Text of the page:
Social Security Is a Lifeline to Retirees: Will it Save You?

Justin Sullivan/Getty Images

Justin Sullivan/Getty Images

Social Security is no longer just a safety net for Americans in dire need of extra money in their twilight years. The program is now a primary lifeline to millions of retirees who would otherwise find their finances six feet under.

How will you pay for retirement? A new survey from Gallup finds that Americans are more likely than ever to rely on Social Security. Currently, 36% of non-retirees say Social Security will be a major source of income for retirement. That is the highest response in the last 15 years and nearly 10 percentage points higher than a decade ago. Another 48% believe the program will serve as a minor source of income, while only 14% do not expect it to play a role at all.

Reality appears to be more cruel than expectations. This year, 59% of retirees say Social Security is a major source of income, more than any other income stream and well above expectations of non-retirees. Pension plans and retirement accounts such as 401(k) plans are a distant second and third at 36% and 25%, respectively. Only 9% of retirees say Social Security is not a source of retirement funds.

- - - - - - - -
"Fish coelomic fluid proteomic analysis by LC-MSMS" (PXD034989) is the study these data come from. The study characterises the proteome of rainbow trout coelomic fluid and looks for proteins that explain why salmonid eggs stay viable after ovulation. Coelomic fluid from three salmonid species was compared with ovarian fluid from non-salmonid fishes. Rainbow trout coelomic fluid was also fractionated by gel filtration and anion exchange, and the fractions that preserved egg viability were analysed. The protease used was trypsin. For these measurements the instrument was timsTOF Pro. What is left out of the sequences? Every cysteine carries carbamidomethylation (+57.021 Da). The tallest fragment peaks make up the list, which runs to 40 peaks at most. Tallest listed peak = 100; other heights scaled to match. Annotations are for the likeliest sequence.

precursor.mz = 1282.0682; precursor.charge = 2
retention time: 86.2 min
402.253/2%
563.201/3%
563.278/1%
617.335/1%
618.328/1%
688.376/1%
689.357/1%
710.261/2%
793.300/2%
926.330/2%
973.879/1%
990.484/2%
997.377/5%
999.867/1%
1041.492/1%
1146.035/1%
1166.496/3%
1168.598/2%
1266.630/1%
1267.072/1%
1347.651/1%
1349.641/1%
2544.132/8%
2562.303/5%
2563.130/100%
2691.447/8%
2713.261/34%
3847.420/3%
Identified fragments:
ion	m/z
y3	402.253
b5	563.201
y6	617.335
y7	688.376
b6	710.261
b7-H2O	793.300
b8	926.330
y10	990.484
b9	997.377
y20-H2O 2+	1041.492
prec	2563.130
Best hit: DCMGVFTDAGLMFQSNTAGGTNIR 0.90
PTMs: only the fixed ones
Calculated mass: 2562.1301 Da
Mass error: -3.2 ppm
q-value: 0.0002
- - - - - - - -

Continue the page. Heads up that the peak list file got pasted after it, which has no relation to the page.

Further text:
The shelf life of Social Security is a polarizing issue, but the program in its current form will need a significant change at some point in the future. In 2014, more than 59 million Americans received almost $863 billion in benefits. Without some type of reform, benefits will need to be cut by 23% in aggregate in 2033, according to a recent report from the Social Security Administration. In other words, after the depletion of reserves, continuing tax income is expected to be sufficient enough to pay 77% of scheduled benefits in 2033.

Millions of Americans would fall into poverty without Social Security. The Economic Policy Institute, a nonpartisan think tank, estimates that Social Security keeps nearly 27 million Americans above the poverty threshold, as gauged by the Supplemental Poverty Measure. In comparison, refundable tax credits such as the Earned Income Tax Credit keeps about 9 million Americans out of poverty.

The aggregate national retirement savings deficit is $4.13 trillion for all American households between the ages 25 and 64, based on current Social Security benefits, according to the Employee Benefit Research Institute. In fact, Social Security is so important to Americans’ ability to afford retirement, that if it were eliminated this year, the retirement deficit would increase 90% to $7.87 trillion.

Whether you plan on relying on Social Security or not, you should do everything in your power to maximize benefits. The Social Security Administration now offers online accounts so that Americans can stay up to date on their financial situations. An online account allows you to keep track of your earnings and verify them every year, estimate future benefits if you are still working, or change personal information, such as your address and phone number.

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